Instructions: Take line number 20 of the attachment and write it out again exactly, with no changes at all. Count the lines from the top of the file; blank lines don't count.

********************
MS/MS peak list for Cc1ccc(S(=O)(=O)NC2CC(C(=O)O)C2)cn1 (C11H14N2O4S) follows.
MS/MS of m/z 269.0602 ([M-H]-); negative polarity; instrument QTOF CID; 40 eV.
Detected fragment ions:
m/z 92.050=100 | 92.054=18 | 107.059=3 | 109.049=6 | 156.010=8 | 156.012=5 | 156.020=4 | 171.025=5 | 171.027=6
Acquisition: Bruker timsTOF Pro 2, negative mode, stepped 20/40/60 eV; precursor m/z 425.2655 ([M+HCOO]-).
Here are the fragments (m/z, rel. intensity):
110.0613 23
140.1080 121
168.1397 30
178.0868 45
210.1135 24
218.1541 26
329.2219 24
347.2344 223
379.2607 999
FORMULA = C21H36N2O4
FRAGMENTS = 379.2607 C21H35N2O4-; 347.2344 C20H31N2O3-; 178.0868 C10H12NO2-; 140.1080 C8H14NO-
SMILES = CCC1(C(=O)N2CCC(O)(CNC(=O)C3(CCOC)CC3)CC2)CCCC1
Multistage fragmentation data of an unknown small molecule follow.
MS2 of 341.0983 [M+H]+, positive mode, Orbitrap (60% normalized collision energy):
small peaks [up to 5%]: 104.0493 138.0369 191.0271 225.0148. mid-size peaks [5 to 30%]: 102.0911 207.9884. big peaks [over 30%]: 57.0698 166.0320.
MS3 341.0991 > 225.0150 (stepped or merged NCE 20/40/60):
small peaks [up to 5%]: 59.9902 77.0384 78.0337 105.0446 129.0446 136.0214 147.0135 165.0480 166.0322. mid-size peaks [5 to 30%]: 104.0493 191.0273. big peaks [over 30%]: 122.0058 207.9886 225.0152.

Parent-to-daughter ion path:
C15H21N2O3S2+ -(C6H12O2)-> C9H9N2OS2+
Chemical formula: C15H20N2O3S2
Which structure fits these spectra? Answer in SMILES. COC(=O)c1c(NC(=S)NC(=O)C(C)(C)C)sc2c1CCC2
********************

MS2 of 341.0983 [M+H]+, positive mode, Orbitrap (60% normalized collision energy):